Salmon and Trout Conservation Scotland has welcomed the Information Commissioner’s decision that the Scottish Government cannot suppress information on the names of salmon farms which have exceeded the statutory trigger level limits on lice.
The organization – which represents anglers and riparian owners – has now ‘named and shamed’ the most lice-heavy fish-farms in Scotland.
In a press release, Salmon and Trout Conservation Scotland states that the information they have now received shows that sea lice numbers are running out of control in much of the industry for extended periods, and failures by individual farms to operate with lice numbers below Scottish Government’s trigger levels are routine.
A new sea lice regime, announced by the Scottish Government in June 2016, has been operating since October 2016. It sets new trigger levels of 3 adult female lice per farmed salmon (at which point a “site-specific escalation plan” to reduce lice numbers is required) and 8 adult female lice per farmed salmon (at which point, enforcement action may be ordered to harvest early, reduce biomass or cull-out a farm). S&TC Scotland points out that these levels are already more lenient to the fish-farmers than the industry’s own longstanding Code of Good Practice (CoGP), with sea lice treatment levels of 0.5 or 1 lice per fish, depending on the time of year.
Andrew Graham-Stewart, Director of S&TC Scotland, described sea lice numbers on farmed fish across much of the industry as “of epidemic proportions”.
S&TC’s solicitor, Guy Linley-Adams, added that: “Salmon farms have been permitted to operate with breathtakingly high lice numbers for weeks or months on end. To date, no meaningful enforcement action, such as the ordering of culls or immediate reductions in fish-farm biomass, has been taken against serial offenders.”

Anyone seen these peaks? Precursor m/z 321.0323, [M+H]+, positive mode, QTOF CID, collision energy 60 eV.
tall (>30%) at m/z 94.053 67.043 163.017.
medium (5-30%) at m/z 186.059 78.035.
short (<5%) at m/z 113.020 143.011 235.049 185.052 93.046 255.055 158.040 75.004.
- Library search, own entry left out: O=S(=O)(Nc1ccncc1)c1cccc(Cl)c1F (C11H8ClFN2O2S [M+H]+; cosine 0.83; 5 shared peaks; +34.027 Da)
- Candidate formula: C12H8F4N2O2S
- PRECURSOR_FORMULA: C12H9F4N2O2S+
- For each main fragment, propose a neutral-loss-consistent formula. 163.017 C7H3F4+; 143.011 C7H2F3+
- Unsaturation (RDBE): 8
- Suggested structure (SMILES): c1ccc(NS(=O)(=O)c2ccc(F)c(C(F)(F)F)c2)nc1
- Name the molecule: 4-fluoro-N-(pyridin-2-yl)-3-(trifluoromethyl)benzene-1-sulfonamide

The worst performing company in the Scottish Islands and overall worst performing company in Scotland was Grieg Seafood Shetland Ltd. Its farms’ figures were – North Papa (14 & 12), North Havra (14 & 6), Spoose Holm (17 & 8), Leinish (13 & 6), Score Holms (18 & 11), Gob na Hoe (17 & 6), Corlarach (12 & 5), West of Burwick (13 & 5), Langa Isle (East) (10 & 8).
The worst performing company in the West Highlands was The Scottish Salmon Company. Its concentration of farms in Loch Fyne (Argyll) include figures of – Quarry Point (6 & 5), Ardcastle Bay (15 & 6), Strondoir Bay (3 & 3), Gob a Bharra (6 & 0) and Furnace Quarry (0 & 7).
The worst performing smaller operator was Loch Duart Ltd. Its mainland farms’ figures included Clashnessie Bay (10 & 6) and Loch Laxford (15 & 5).
The graph above, drawn up using SSPO (Scottish Salmon Producers’ Organisation) data, shows that regions covering 61.4% of total farmed salmon production in Scotland were over CoGP thresholds in June 2017, the last month for which aggregated sea lice data has been published.